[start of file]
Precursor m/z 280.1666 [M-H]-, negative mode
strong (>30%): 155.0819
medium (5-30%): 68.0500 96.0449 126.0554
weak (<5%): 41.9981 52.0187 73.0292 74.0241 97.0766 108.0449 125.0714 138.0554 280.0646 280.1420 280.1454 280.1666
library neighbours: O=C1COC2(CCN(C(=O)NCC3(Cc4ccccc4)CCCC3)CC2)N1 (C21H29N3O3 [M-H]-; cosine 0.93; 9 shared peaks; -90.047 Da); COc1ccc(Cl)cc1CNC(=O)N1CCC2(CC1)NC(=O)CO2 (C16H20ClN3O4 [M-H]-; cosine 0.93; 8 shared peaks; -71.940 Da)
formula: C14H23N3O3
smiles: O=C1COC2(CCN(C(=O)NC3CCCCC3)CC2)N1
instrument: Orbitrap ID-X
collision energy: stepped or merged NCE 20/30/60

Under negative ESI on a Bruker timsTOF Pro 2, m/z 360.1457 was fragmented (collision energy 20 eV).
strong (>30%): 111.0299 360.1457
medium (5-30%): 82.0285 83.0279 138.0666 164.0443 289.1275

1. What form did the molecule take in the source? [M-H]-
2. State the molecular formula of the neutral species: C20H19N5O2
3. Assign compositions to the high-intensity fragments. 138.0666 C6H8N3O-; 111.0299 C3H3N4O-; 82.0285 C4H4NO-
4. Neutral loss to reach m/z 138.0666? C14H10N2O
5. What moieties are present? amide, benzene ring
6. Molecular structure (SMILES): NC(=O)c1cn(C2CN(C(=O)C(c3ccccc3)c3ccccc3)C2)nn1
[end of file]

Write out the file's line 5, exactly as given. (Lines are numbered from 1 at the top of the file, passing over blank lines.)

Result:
library neighbours: O=C1COC2(CCN(C(=O)NCC3(Cc4ccccc4)CCCC3)CC2)N1 (C21H29N3O3 [M-H]-; cosine 0.93; 9 shared peaks; -90.047 Da); COc1ccc(Cl)cc1CNC(=O)N1CCC2(CC1)NC(=O)CO2 (C16H20ClN3O4 [M-H]-; cosine 0.93; 8 shared peaks; -71.940 Da)